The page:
The “new” arms package recently touted by US officials has yet to be confirmed by US President Barack Obama. Nevertheless, supporters of Taiwan are already hailing the news as a great victory, of Obama “thumbing his nose at the Chinese,” as Foreign Policy recently put it.
There are signs, however, that there is less to the news than meets the eye.
From what has been made public, the Obama administration could release PAC-3 interceptor missiles, UH-60 Black Hawk helicopters, as well as an operations deal for the “Po Sheng,” or Broad Victory, command and control program and design work on diesel-electric submarines.
Not only are the 66 F-16C/D fighter aircraft that Taiwan has sought for years missing from the list, however, there is also nothing new in the “new” arms package proposed by the administration.
“The real question,” Wendell Minnick, Asia Bureau Chief at Defense News, told the Taipei Times on Sunday, “is what is ‘new’ in the arms pipe that hasn’t been in there since 2001. And there is nothing, which is ominous.”
All these items were approved by former US president George W. Bush in 2001. Also problematic is the fact that the design work on the submarines would be both costly and may not even result in actual subs. Even if it did, it would only be many years from now and make an insignificant contribution to Taiwan’s current and mid-term defense requirements.
Furthermore, given the two-to-one ratio required for PAC-3 missiles to shoot down a target, even the addition of the 330 missiles included in the Bush package would be insufficient to ensure full coverage in case of a Chinese barrage.
China’s arsenal, which has been growing by about 100 missiles annually, is about 1,500. A barrage would easily overwhelm Taiwan’s defense capabilities and even a limited attack could quickly deplete its defense stocks.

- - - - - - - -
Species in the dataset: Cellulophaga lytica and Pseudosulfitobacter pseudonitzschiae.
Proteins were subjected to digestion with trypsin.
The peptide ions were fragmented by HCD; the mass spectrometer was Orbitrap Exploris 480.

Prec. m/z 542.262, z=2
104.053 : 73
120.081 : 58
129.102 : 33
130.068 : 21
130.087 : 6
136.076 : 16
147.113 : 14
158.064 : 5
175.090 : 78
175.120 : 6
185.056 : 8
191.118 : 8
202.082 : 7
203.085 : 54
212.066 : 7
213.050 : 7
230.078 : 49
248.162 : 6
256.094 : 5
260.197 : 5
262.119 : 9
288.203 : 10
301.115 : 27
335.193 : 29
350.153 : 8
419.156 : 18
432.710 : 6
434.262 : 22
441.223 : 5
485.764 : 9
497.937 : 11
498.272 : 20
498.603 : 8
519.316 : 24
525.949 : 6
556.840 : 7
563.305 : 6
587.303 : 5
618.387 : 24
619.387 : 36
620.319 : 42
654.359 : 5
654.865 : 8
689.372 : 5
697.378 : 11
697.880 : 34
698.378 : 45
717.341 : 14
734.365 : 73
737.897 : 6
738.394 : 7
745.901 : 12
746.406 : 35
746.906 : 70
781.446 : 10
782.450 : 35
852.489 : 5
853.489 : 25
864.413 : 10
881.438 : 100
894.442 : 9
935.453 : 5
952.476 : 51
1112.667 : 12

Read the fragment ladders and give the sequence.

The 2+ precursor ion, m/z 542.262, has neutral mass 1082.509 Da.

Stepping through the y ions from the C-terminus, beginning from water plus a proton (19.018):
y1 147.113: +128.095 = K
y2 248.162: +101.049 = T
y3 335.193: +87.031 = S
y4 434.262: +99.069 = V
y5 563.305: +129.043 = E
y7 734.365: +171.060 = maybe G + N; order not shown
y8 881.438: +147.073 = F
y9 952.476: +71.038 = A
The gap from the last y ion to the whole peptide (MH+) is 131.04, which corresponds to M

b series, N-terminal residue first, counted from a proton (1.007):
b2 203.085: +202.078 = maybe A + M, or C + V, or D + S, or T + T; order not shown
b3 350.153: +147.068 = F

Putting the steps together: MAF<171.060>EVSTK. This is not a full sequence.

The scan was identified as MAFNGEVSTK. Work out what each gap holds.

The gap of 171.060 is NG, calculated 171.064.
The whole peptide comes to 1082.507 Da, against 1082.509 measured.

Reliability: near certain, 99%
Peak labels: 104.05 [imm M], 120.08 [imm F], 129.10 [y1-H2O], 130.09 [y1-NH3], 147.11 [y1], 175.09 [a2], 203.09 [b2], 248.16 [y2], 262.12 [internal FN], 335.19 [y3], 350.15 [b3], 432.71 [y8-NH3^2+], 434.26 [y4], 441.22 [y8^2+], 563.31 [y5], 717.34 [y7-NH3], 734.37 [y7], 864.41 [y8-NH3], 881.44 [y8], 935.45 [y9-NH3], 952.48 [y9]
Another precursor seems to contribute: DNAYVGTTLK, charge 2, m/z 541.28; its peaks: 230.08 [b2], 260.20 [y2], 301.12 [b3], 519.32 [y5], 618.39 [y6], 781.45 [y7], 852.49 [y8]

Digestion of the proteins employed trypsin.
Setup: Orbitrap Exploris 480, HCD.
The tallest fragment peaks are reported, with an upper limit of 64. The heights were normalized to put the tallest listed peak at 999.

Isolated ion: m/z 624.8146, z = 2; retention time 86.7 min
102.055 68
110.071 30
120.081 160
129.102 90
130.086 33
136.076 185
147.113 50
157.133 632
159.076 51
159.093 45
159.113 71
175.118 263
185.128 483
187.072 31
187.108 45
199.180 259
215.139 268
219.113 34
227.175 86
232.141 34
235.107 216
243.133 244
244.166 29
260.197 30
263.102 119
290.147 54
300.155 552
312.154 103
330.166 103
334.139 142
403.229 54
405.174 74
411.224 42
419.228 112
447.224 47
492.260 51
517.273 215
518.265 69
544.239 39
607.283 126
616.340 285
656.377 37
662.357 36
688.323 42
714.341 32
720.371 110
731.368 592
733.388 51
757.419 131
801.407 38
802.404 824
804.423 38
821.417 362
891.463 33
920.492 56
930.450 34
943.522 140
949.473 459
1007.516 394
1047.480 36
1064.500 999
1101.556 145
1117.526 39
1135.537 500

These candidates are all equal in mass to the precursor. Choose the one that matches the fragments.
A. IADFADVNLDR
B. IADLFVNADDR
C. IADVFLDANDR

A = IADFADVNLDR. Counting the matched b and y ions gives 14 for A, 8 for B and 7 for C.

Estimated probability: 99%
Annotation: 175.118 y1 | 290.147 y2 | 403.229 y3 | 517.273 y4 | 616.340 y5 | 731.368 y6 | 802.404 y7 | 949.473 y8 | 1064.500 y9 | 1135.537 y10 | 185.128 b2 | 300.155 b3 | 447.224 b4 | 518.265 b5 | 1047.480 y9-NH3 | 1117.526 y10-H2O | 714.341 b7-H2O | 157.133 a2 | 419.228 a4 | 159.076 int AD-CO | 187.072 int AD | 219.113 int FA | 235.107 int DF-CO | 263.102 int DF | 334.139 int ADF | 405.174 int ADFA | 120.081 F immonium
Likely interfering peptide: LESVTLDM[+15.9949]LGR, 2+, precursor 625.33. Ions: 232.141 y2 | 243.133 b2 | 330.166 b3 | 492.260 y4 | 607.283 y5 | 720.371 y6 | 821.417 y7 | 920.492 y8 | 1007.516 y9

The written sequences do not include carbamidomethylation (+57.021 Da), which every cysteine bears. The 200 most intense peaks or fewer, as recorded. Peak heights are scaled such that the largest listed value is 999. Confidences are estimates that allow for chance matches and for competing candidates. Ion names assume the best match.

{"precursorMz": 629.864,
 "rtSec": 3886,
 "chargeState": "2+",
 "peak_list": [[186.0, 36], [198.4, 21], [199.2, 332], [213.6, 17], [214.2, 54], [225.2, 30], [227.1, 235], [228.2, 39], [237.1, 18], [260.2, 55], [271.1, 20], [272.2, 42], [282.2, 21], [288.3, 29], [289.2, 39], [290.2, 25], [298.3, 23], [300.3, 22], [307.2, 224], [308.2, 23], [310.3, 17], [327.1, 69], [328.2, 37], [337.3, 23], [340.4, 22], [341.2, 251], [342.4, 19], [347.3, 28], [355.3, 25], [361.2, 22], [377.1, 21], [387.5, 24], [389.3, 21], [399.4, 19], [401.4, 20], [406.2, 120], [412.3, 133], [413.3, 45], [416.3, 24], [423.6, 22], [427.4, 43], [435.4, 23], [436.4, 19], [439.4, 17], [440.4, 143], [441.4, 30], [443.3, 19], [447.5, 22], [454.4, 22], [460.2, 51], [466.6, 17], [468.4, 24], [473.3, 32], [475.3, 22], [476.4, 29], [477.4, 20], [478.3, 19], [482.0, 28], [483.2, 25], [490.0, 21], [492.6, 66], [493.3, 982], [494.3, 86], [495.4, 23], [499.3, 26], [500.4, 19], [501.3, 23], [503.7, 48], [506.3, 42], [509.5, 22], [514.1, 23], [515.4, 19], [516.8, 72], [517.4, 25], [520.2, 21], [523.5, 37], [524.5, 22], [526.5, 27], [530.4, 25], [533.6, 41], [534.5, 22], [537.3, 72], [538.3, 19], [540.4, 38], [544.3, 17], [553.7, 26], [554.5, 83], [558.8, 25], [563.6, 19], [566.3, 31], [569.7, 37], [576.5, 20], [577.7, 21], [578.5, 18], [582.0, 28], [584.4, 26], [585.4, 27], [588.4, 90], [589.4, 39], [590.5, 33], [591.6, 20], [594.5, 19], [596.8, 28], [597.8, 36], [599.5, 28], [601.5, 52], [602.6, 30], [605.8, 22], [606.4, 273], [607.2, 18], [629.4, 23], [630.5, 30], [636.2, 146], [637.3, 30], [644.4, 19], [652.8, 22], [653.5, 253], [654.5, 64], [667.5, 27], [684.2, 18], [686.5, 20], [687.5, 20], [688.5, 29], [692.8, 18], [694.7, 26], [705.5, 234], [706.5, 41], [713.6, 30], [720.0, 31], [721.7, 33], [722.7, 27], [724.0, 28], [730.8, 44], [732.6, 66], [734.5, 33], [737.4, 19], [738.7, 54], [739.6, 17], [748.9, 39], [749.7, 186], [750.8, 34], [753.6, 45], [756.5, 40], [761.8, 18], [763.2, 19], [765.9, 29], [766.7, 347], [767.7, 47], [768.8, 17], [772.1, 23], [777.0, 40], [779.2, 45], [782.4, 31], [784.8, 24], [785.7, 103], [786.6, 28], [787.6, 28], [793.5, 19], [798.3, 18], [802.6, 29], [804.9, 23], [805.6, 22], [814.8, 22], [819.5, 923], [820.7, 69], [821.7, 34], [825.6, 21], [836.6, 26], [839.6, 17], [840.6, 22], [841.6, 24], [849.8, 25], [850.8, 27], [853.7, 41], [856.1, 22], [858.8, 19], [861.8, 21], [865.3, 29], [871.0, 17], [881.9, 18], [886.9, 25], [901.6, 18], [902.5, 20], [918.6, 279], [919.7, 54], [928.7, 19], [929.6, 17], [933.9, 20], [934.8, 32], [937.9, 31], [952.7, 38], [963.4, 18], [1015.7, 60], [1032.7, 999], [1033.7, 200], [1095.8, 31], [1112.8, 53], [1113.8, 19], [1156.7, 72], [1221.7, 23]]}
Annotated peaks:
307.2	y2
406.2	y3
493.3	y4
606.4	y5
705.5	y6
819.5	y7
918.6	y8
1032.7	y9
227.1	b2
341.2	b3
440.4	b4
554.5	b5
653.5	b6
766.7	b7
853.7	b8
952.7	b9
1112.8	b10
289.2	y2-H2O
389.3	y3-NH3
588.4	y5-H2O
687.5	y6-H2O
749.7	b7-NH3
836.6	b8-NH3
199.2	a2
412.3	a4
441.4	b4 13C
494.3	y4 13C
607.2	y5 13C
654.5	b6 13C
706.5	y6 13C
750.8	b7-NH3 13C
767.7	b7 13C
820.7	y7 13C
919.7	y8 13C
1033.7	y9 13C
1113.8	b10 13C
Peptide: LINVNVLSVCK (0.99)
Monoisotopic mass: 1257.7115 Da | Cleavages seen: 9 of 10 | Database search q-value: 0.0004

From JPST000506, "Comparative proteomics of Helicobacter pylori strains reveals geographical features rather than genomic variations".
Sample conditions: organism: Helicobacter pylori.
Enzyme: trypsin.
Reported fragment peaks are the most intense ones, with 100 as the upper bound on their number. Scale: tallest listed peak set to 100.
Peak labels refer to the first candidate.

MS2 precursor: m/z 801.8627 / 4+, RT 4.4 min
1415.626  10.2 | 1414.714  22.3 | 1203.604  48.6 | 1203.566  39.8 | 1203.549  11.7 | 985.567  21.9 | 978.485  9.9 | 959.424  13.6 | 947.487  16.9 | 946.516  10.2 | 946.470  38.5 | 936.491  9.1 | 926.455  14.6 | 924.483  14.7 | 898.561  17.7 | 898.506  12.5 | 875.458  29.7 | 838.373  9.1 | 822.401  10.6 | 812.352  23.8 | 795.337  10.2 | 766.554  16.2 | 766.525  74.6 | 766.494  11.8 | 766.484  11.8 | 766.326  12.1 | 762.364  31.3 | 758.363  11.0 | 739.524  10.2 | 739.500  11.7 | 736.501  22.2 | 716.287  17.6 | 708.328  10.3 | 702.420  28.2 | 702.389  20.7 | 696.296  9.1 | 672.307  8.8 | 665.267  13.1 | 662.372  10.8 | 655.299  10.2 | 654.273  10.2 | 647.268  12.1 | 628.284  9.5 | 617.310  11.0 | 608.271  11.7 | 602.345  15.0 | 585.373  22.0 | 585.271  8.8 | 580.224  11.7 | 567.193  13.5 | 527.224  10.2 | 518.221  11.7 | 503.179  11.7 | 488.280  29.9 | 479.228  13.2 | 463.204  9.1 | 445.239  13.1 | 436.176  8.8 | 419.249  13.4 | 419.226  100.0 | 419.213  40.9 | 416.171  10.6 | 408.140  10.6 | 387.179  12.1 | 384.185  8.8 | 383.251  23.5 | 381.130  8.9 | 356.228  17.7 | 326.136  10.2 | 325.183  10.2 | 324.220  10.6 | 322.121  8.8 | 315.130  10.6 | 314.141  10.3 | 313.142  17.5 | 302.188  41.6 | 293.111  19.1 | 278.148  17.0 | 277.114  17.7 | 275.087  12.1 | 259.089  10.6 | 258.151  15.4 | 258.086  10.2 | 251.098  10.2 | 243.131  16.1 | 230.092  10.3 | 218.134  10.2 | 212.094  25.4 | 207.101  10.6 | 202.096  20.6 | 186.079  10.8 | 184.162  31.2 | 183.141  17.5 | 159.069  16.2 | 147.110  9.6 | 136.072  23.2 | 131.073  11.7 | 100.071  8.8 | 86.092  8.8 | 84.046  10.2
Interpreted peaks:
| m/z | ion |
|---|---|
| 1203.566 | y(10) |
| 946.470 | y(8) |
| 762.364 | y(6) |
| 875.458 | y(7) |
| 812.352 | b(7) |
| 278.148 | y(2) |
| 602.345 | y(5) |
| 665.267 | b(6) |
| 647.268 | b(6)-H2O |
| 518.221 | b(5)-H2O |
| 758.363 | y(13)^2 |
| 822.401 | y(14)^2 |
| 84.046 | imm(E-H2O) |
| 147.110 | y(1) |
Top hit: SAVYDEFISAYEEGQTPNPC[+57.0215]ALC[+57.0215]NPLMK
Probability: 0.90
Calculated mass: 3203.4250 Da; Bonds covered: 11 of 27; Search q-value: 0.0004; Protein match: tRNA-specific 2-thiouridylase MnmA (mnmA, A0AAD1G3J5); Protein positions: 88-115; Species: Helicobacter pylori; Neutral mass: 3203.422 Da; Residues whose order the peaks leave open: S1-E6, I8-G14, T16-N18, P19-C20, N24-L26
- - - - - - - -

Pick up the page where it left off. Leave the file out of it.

“It’s simple math,” Minnick said. “Four fire units of PAC-2s procured 10 years ago are being upgraded, but even so, each unit has four missiles, so that’s 16 total missiles that can be fired.”
“It takes 30 minutes to reload one fire unit. So you are down to eight PAC-2 missiles per attack. The Chinese just upped the number of SRBMs [short-range ballistic missile] to overwhelm them. Now Taiwan is getting new PAC-3s. But even if they get the six fire units originally released by Bush, that’s only 24 missiles, plus 16 original PAC-2s — that’s 40 [altogether]. With two missiles dedicated to incoming SRBMs ... that’s really only 20.”
In addition, Beijing could use the announcement of the PAC-3 sale as an argument to continue building up its missile arsenal, which would offset the small advantage created by the purchase.
The price tag for 330 PAC-3 missiles and related equipment is estimated at US$3.1 billion, while each DF-15 missile deployed by China costs about US$450,000, excluding launchers and related equipment. To draw a comparison, 330 DF-15 would cost China US$148 million. By taking the two-to-one ratio into consideration, it would cost China US$74 million to deplete US$3.1 billion worth of PAC-3s — a cost disparity that makes a strong case against the advisability of the PAC-3s purchase in the first place.
Still, some US defense analysts see some benefits to the PAC-3s, as they would be “speed bumps” in a conventional Chinese military campaign and serve to undercut coercive use of force.